It can take up to a year for the Court to grant a deputyship and it is very rare for them to do this for health and welfare at all: they will only decide at the point of a medical emergency rather than on an ongoing basis (unlike a Health & Welfare LPA).
So, why should you have those thoroughly nice people at Safeguarding Futures help you make an LPA?
In a word: EMPOWERMENT.
We put you in control of all decisions such as:
- Who you want as your Attorney(s)
- How to inform anyone who needs to know that you are making an LPA
- Information for your Attorneys so that they know what they can and can’t do in that role
- Ensuring your specific instructions are part of your LPA
- Discussing your preferences in terms of how you would like decisions about your finances and care made by your Attorneys if you could not make them yourself. This is useful so that your Attorneys can be guided by you in a letter detailing how you wish them to act in certain situations.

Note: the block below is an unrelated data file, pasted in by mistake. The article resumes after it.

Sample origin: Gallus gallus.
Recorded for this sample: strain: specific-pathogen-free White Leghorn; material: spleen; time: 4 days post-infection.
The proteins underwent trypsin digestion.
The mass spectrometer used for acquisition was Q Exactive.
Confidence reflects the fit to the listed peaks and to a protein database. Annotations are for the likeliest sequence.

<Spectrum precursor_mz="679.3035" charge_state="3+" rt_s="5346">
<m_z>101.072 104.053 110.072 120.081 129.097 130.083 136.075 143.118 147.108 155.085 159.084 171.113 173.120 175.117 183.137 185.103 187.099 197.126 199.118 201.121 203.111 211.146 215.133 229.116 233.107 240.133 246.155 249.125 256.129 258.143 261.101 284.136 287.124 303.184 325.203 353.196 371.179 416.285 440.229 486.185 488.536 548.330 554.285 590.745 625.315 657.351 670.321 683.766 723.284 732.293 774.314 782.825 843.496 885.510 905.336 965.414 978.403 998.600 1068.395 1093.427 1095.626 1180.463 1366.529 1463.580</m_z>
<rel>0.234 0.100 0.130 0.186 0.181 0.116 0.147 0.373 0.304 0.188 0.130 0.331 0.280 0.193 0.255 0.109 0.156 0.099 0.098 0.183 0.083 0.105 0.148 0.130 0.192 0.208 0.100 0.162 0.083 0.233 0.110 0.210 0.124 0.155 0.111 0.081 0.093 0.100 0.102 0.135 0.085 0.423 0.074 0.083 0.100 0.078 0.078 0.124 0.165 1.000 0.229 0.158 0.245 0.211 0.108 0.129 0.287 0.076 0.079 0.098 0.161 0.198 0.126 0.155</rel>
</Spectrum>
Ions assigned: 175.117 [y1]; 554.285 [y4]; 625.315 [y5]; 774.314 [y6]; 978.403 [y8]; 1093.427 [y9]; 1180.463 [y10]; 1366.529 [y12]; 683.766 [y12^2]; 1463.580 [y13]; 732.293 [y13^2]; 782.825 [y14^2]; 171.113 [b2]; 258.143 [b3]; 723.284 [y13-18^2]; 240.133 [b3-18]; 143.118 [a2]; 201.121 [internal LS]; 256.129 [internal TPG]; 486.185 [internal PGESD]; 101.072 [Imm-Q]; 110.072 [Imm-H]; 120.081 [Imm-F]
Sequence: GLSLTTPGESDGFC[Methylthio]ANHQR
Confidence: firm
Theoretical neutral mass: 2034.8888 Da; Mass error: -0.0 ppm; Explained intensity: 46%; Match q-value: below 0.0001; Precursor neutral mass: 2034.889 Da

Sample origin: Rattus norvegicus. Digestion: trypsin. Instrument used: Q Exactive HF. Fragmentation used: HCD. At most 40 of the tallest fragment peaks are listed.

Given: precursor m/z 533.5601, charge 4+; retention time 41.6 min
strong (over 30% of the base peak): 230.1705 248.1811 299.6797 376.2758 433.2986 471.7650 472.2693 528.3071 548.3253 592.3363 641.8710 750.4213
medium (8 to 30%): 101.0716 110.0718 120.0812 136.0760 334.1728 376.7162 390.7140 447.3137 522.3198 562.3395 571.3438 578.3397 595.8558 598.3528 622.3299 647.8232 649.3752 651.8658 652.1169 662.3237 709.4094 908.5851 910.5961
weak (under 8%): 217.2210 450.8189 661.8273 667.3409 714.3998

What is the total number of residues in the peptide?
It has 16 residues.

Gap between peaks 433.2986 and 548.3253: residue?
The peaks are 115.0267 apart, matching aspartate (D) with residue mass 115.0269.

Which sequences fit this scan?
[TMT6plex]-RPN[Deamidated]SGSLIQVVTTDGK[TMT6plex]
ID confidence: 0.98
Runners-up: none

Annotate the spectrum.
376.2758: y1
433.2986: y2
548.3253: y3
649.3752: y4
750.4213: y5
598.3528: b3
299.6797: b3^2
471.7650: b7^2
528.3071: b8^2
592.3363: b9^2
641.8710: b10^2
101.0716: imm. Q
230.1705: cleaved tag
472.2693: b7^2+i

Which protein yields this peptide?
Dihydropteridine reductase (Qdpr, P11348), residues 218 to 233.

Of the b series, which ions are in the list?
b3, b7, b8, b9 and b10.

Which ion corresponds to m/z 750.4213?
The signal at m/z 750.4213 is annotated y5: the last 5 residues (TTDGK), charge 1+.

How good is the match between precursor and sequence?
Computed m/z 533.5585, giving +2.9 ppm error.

- We take all the admin strain and all at a fraction of the cost of a solicitor!
- Dating the documents in the wrong order (incurring extra registration costs)
- Unsure of what to do with the documents once they are received back and how to use them
- Unclear about the legal roles and responsibilities of donors and attorneys
- Not knowing what preferences and instructions should have been included on the forms
- Not knowing the difference between ‘jointly’ or ‘jointly and severally’ and choosing the wrong option for their particular situation
These are just a few of the regular issues we have queries about, which can end up being expensive mistakes for the donor in the long run.
I hope that this has made you think that putting an LPA in place isn’t as difficult as you imagined. If you would life any further information, please contact Steve on 07795 578700 or Melanie on 07904 480154.